The Chairman stressed on the need to secure more land for rhinos to avoid territorial fatalities, even as he appreciated KWS management’s efforts in curbing rhino poaching which resulted in a remarkable zero rhinos poached in the year 2020. Lt. Gen. (Rtd.) Koipaton commended rangers who brave all manner of challenges to conserve the rhino, stressing on the introduction of sustainable ranger retention programs to keep the conservation trajectory stable. He said there is urgent need to increase surveillance in protected areas..
KWS Director General Dr. Erustus Kanga said that this year’s World Rhino Day was meant to prompt Kenya to reflect on her rhino conservation milestones under the leadership of KWS. Dr. Kanga said that the 6th edition saw major wins, such as the attaining of very low rhino poaching levels, exemplified by the year 2020, when zero poaching levels were recorded. “We celebrate KWS rangers and managers and our conservancy partners for their alertness which saw this historic feat achieved,” he said, adding that rhino population numbers saw an unprecedented surge. This happy circumstance however, presented a challenge in limited space for the rhinos, which led to the rapid development of the 7th edition of the Recovery and Action Plan for the Black Rhino, to tackle the emergent challenges for the rhino populations.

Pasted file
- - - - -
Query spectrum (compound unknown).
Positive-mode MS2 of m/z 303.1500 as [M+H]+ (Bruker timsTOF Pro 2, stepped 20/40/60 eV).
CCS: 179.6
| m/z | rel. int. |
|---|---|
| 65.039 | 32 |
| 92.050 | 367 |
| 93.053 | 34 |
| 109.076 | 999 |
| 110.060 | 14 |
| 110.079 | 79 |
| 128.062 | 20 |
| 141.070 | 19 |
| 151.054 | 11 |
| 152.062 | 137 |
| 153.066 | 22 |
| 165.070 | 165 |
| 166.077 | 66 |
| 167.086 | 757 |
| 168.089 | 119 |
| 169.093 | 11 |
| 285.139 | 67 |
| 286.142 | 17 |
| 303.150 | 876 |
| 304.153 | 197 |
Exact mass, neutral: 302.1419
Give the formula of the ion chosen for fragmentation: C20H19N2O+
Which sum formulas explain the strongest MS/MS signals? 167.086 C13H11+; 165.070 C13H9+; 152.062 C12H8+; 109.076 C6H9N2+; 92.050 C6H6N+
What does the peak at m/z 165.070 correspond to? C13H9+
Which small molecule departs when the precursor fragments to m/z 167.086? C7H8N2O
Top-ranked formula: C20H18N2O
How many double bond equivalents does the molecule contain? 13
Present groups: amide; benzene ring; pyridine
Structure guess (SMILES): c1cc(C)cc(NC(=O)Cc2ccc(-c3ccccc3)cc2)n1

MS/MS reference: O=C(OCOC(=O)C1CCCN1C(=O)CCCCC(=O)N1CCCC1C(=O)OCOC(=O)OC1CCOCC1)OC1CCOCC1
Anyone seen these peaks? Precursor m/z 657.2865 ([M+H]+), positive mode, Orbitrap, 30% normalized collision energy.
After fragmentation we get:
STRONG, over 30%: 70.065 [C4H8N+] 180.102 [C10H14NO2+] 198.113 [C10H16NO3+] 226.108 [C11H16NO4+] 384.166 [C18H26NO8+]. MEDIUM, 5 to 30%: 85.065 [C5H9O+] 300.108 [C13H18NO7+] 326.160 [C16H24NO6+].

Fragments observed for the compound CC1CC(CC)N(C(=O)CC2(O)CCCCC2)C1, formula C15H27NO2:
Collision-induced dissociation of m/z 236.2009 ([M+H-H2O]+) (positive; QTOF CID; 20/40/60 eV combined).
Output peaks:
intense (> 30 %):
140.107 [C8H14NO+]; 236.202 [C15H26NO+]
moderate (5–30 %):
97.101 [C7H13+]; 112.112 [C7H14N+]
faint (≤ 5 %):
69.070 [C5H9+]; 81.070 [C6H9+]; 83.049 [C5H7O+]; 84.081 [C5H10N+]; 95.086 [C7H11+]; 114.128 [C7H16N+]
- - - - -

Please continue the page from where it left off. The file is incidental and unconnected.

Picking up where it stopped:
Dr. Kanga mentioned four key pillars in this 7th edition: enhancing law enforcement, acquiring more space for wildlife for the territorial rhinos in Laikipia and Tsavo landscape, the use of technology to monitor rhinos all over Kenya and increasing consultative conservation, giving an example of the deliberate efforts made to save the Northern White Rhino from extinction. The DG thanked the CS, the Ministry, the County Government of Narok and private and community rhino areas for continued support in wildlife conservation and the rallying call to manage the environment sustainably to mitigate the effects of climate change, in addition to committing space and resources for rhino conservation.
Dr. Kanga also thanked partners, in particular, WWF for their commitment in support for the various rhino conservation activities, particularly the review of the 6th edition and the development of the 7th edition of the recovery and action plan.
The Director, Wildlife Research and Training Institute, Dr. Patrick Omondi, congratulated CS Malonza and Dr. Kanga for their success in rhino conservation, while also recognizing the challenges still present across Africa and Asia. He stated that WRTI is the support engine to KWS and her partners committing to continued collaboration to ensure that critically endangered species do not become extinct.